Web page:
Defensive coordinator, 1978-81

Bucs defensive coordinator Tom Bass (left) discusses things with defensive backs coach Wayne Fontes during a 14-9 win against the Falcons in 1978.
Bucs defensive coordinator Tom Bass (left) discusses things with defensive backs coach Wayne Fontes during a 14-9 win against the Falcons in 1978. [ STAFF | Times files ]

Bass’ name may not ring a bell, but his units of the creamsicle era rang several. Tampa Bay’s surreal transformation from national punchline to playoff team was due primarily to its defensive menace. The 1979 unit that reached the NFC title game held seven opponents to 10 or fewer points and still ranks first in franchise history for fewest total yards allowed in a 16-game season (3,949). The 1981 and 1978 units still rank first and second, respectively, in forced turnovers (46 and 43).

3. Byron Leftwich

Offensive coordinator, 2019-2022

The three highest-scoring offenses in Bucs history (2021, 2020, 2019) were produced on the watch of coordinator Byron Leftwich (left).
The three highest-scoring offenses in Bucs history (2021, 2020, 2019) were produced on the watch of coordinator Byron Leftwich (left). [ JEFFEREE WOO | Times ]

Before gnashing your teeth over this ranking, consider the thankless nature of Leftwich’s job. Any Bucs offensive success in his final three seasons (2020-22) was going to be attributed to Tom Brady; any shortcomings would be laid at Leftwich’s feet. Equally unfair was the presumption Bruce Arians was the de facto coordinator during this time. Arians may have designed the no-risk-it-no-biscuit blueprints, but he left the game-planning and play-calling to Leftwich. The result: one world title, two division championships, five playoff wins and the three highest-scoring offenses (2021, 2020 and 2019, respectively) in franchise history.

2. Todd Bowles

Defensive coordinator, 2019-2021

Bucs coach Todd Bowles gives a high-five to linebacker Shaquil Barrett (7) after the defense recorded a third-quarter safety in its playoff triumph against the Eagles on Jan. 15.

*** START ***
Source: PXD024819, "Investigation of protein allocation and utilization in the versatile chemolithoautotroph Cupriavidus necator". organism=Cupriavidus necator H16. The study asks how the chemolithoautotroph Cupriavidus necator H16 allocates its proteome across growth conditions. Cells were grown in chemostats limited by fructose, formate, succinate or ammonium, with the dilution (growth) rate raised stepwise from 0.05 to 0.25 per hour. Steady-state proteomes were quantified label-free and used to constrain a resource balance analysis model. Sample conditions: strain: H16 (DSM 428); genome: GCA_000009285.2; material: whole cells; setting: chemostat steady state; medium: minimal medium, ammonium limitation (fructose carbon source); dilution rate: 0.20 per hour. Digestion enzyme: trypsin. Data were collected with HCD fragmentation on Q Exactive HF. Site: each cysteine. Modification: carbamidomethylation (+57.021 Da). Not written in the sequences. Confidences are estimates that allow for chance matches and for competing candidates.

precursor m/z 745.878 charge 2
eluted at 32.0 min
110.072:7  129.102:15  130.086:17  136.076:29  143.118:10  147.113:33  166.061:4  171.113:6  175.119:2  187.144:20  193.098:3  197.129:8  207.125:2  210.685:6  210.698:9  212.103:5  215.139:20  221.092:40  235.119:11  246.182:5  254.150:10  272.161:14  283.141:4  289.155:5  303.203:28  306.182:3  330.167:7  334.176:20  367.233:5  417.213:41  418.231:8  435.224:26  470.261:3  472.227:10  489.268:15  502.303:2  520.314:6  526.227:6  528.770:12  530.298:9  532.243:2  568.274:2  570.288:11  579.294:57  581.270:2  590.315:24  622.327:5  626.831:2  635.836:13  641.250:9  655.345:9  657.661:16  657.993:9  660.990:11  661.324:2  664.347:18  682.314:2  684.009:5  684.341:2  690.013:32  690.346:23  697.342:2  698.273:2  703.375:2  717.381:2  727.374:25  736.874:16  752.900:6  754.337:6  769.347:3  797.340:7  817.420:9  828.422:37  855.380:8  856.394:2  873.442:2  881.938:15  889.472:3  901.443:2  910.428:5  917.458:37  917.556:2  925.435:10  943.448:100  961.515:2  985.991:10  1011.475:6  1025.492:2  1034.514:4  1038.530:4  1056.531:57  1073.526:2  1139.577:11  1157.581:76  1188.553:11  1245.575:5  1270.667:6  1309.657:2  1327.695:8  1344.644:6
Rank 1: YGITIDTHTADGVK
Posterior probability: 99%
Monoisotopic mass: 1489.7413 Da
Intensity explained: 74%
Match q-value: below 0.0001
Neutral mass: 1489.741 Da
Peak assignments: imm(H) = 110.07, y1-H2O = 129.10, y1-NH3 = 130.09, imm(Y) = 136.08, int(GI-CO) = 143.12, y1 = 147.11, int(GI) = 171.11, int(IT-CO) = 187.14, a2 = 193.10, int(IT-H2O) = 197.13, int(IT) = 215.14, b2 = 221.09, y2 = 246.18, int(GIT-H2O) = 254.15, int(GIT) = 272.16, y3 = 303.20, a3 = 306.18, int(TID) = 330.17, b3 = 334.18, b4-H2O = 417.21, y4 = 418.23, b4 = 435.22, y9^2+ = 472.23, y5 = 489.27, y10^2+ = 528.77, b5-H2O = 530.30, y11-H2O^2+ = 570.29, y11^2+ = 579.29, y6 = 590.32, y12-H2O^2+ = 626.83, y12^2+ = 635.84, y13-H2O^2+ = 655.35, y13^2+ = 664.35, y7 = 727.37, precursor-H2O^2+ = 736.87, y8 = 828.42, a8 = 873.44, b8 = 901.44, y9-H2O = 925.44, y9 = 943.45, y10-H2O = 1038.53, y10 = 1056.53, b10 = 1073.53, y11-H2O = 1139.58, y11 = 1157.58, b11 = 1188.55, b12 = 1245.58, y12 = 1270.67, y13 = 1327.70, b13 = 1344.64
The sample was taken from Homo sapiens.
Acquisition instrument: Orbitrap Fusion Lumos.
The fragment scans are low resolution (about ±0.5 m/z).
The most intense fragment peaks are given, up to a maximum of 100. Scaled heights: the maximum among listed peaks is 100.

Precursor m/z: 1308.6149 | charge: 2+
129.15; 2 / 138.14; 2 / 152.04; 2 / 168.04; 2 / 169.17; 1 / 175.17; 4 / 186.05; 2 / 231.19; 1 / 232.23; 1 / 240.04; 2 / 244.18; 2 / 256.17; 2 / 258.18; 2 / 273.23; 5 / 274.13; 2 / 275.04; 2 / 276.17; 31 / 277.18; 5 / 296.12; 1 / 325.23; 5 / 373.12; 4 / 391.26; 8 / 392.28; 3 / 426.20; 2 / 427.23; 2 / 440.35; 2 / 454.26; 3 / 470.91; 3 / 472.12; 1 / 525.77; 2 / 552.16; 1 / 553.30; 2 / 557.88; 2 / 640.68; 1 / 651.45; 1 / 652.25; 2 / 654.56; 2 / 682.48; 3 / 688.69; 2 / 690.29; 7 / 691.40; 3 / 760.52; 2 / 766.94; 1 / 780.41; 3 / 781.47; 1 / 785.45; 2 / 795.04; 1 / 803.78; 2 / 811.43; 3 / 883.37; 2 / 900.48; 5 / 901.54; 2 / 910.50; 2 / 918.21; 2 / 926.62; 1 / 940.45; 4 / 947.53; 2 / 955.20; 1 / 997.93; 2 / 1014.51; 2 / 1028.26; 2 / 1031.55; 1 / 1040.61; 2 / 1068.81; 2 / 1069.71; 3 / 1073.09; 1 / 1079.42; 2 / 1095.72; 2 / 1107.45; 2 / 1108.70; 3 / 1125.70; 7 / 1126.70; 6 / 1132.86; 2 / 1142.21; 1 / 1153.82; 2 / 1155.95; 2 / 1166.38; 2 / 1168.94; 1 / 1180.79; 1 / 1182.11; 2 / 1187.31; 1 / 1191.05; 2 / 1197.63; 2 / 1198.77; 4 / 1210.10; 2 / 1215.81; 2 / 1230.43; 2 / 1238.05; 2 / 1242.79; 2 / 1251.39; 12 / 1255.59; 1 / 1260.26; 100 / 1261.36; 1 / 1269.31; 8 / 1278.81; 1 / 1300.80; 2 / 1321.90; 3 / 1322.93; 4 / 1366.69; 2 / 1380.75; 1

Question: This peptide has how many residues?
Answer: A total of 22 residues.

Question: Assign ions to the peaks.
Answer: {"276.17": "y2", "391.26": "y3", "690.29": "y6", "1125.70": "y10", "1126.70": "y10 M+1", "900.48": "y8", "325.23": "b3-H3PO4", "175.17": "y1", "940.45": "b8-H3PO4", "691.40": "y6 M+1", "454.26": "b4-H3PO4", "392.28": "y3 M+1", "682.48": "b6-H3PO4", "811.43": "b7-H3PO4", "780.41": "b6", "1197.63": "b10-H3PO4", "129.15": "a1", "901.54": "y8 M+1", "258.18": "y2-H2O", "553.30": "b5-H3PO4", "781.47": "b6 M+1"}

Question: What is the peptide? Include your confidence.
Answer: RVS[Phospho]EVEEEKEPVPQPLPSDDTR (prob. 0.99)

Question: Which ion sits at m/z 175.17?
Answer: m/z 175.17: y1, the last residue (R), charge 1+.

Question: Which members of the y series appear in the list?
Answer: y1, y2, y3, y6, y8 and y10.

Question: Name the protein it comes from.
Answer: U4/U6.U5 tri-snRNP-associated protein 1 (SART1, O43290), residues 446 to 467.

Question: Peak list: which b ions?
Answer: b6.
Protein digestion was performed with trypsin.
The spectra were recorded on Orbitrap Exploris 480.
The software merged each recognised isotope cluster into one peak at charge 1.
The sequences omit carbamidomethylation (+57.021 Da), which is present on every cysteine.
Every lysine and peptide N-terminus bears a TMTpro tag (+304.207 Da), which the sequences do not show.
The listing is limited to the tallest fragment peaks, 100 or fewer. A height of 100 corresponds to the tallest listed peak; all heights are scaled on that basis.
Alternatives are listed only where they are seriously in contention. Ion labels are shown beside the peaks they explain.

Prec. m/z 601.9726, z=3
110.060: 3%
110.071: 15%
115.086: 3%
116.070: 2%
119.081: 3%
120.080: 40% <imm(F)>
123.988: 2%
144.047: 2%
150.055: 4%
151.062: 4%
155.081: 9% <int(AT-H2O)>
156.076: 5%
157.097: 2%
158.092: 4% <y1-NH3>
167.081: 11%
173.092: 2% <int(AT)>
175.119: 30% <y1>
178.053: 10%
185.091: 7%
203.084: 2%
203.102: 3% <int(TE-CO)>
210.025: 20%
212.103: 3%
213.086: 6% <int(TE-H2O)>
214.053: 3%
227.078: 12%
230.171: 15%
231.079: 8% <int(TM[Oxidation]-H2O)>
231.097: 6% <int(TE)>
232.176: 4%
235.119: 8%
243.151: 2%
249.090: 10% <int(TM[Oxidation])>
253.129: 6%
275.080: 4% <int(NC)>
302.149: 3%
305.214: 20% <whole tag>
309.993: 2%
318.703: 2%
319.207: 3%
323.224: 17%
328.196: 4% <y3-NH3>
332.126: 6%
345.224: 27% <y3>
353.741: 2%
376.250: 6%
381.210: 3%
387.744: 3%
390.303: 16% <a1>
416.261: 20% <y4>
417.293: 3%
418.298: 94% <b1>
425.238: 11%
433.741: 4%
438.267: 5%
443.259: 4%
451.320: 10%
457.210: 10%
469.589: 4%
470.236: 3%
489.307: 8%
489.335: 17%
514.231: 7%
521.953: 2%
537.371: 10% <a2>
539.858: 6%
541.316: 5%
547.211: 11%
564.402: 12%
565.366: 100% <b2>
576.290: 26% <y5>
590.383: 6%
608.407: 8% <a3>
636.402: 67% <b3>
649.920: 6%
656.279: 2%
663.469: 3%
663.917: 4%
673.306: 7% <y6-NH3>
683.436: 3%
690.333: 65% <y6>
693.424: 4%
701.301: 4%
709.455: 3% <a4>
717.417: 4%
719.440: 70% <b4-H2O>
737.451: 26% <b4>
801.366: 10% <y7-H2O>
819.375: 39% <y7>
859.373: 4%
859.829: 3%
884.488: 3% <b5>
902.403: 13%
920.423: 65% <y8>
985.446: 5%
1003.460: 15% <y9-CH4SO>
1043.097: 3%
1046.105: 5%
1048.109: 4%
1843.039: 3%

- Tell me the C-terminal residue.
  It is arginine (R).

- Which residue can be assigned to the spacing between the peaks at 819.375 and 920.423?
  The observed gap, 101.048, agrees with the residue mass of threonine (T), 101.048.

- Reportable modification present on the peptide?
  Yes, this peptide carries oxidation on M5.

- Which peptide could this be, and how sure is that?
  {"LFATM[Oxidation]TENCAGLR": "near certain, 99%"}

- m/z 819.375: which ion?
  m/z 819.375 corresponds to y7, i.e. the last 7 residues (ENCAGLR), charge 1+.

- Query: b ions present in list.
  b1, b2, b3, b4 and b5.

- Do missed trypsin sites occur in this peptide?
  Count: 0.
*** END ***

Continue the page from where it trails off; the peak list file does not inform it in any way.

Bucs coach Todd Bowles gives a high-five to linebacker Shaquil Barrett (7) after the defense recorded a third-quarter safety in its playoff triumph against the Eagles on Jan. 15. [ JEFFEREE WOO | Times ]

The greatest blitz orchestrator in Bucs history, Bowles’ units produced three of the franchise’s four highest sack totals during his tenure as defensive coordinator. Only the 2000 team (55) had more than the 2019 (47), 2020 (48) and 2021 (47) defenses. In fairness, Bowles was calling the defense this past season, when the Bucs amassed 48. Bowles helped mold Antoine Winfield Jr. into an All-Pro and helped Devin White realize his potential before he became a pariah. Five different defensive players earned Pro Bowl nods on his watch, and his unit’s shutdown of Patrick Mahomes and Co. remains one of the greatest defensive efforts in Super Bowl history.

1. Monte Kiffin

Defensive coordinator, 1996-2008

Bucs longtime defensive coordinator Monte Kiffin was inducted into the team's Ring of Honor at Raymond James Stadium on Sept. 19, 2021.
Bucs longtime defensive coordinator Monte Kiffin was inducted into the team's Ring of Honor at Raymond James Stadium on Sept. 19, 2021. [ DIRK SHADD | Times ]

The only Bucs assistant in the Ring of Honor and patriarch of one of the most fabled defensive systems (“Tampa Two”) in football lore. While Tony Dungy has acknowledged the defense was based heavily on concepts he picked up from Chuck Noll in Pittsburgh, he and Kiffin installed the wrinkles and personnel that made it legendary. During his 13-year tenure that spanned two head coaches (Dungy, Jon Gruden), Kiffin’s units allowed 17.4 points per game, fewest in the NFL during that stretch. To date, four members of his defense (Warren Sapp, Derrick Brooks, John Lynch, Ronde Barber) are in the Hall of Fame.